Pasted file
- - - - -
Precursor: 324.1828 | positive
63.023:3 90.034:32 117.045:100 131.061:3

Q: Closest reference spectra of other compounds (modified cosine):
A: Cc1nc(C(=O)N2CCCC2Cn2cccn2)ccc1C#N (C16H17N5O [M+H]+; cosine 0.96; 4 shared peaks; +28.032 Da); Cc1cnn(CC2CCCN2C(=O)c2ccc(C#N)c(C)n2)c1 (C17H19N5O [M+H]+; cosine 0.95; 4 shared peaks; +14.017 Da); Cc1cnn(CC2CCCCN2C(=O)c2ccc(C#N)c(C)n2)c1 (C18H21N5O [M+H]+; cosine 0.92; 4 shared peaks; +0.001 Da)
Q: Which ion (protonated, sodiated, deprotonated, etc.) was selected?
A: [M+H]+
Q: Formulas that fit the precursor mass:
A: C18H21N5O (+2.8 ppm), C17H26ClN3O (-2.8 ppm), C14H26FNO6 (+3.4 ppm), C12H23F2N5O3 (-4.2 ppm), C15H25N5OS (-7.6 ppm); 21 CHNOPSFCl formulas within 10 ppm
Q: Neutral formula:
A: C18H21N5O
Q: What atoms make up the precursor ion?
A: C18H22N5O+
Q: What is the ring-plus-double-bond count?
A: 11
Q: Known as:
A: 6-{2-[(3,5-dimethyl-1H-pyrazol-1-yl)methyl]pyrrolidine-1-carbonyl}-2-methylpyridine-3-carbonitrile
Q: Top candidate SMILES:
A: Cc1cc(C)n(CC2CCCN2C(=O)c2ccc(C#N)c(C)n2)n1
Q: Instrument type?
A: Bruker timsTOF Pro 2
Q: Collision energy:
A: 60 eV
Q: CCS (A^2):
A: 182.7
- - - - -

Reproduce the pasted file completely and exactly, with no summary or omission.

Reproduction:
Precursor: 324.1828 | positive
63.023:3 90.034:32 117.045:100 131.061:3

Q: Closest reference spectra of other compounds (modified cosine):
A: Cc1nc(C(=O)N2CCCC2Cn2cccn2)ccc1C#N (C16H17N5O [M+H]+; cosine 0.96; 4 shared peaks; +28.032 Da); Cc1cnn(CC2CCCN2C(=O)c2ccc(C#N)c(C)n2)c1 (C17H19N5O [M+H]+; cosine 0.95; 4 shared peaks; +14.017 Da); Cc1cnn(CC2CCCCN2C(=O)c2ccc(C#N)c(C)n2)c1 (C18H21N5O [M+H]+; cosine 0.92; 4 shared peaks; +0.001 Da)
Q: Which ion (protonated, sodiated, deprotonated, etc.) was selected?
A: [M+H]+
Q: Formulas that fit the precursor mass:
A: C18H21N5O (+2.8 ppm), C17H26ClN3O (-2.8 ppm), C14H26FNO6 (+3.4 ppm), C12H23F2N5O3 (-4.2 ppm), C15H25N5OS (-7.6 ppm); 21 CHNOPSFCl formulas within 10 ppm
Q: Neutral formula:
A: C18H21N5O
Q: What atoms make up the precursor ion?
A: C18H22N5O+
Q: What is the ring-plus-double-bond count?
A: 11
Q: Known as:
A: 6-{2-[(3,5-dimethyl-1H-pyrazol-1-yl)methyl]pyrrolidine-1-carbonyl}-2-methylpyridine-3-carbonitrile
Q: Top candidate SMILES:
A: Cc1cc(C)n(CC2CCCN2C(=O)c2ccc(C#N)c(C)n2)n1
Q: Instrument type?
A: Bruker timsTOF Pro 2
Q: Collision energy:
A: 60 eV
Q: CCS (A^2):
A: 182.7